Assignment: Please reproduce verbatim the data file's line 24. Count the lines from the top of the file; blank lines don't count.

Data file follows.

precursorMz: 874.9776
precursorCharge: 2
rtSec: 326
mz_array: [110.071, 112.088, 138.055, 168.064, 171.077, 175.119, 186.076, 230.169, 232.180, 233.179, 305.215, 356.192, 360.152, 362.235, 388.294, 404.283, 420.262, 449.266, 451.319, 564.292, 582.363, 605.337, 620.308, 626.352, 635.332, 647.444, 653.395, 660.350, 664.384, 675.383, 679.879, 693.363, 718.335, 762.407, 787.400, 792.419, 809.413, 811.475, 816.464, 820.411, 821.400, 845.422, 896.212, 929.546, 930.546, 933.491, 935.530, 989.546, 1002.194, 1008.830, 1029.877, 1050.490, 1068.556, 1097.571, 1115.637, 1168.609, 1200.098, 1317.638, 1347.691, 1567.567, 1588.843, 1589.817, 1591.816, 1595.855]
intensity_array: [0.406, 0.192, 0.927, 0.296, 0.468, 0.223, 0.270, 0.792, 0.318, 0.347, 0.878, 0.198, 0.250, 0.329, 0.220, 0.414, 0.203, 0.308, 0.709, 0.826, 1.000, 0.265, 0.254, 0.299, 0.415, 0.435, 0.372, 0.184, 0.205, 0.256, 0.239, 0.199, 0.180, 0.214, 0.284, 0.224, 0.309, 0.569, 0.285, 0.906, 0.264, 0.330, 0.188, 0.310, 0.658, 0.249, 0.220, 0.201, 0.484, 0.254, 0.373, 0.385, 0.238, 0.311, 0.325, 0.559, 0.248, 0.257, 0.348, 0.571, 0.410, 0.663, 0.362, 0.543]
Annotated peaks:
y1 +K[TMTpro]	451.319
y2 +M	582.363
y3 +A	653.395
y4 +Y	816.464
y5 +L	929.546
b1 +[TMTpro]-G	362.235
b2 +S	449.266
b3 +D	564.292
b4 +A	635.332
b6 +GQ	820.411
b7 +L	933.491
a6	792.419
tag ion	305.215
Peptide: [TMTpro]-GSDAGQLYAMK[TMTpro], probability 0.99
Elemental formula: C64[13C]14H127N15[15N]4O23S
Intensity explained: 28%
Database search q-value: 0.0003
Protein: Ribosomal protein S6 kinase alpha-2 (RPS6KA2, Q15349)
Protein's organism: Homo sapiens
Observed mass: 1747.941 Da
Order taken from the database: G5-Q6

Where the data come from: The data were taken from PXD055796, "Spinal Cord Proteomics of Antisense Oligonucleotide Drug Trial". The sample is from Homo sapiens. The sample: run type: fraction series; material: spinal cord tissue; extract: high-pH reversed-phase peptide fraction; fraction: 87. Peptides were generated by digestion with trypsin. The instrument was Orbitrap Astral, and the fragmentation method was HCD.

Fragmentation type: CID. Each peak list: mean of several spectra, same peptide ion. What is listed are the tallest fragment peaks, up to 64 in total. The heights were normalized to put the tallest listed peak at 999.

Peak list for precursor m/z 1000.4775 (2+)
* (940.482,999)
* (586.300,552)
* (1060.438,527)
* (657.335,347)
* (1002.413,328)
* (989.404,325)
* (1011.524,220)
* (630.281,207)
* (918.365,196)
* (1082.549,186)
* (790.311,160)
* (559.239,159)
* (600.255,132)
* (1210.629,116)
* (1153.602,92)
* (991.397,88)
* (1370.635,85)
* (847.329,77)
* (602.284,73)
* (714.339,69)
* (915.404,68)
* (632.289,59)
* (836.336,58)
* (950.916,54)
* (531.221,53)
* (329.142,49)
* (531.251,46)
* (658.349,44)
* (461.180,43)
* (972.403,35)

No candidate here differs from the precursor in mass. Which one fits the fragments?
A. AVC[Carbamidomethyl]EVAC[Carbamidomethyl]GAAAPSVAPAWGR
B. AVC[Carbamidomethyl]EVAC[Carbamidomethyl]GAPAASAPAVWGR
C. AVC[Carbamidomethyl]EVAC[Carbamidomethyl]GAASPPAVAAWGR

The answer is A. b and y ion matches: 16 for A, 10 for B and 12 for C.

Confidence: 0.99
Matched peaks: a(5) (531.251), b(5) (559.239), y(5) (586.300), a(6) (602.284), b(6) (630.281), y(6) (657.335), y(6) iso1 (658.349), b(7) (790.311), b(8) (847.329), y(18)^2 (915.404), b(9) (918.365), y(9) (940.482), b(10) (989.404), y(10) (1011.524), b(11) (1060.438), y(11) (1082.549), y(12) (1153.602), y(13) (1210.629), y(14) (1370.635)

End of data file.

Protein: Ribosomal protein S6 kinase alpha-2 (RPS6KA2, Q15349)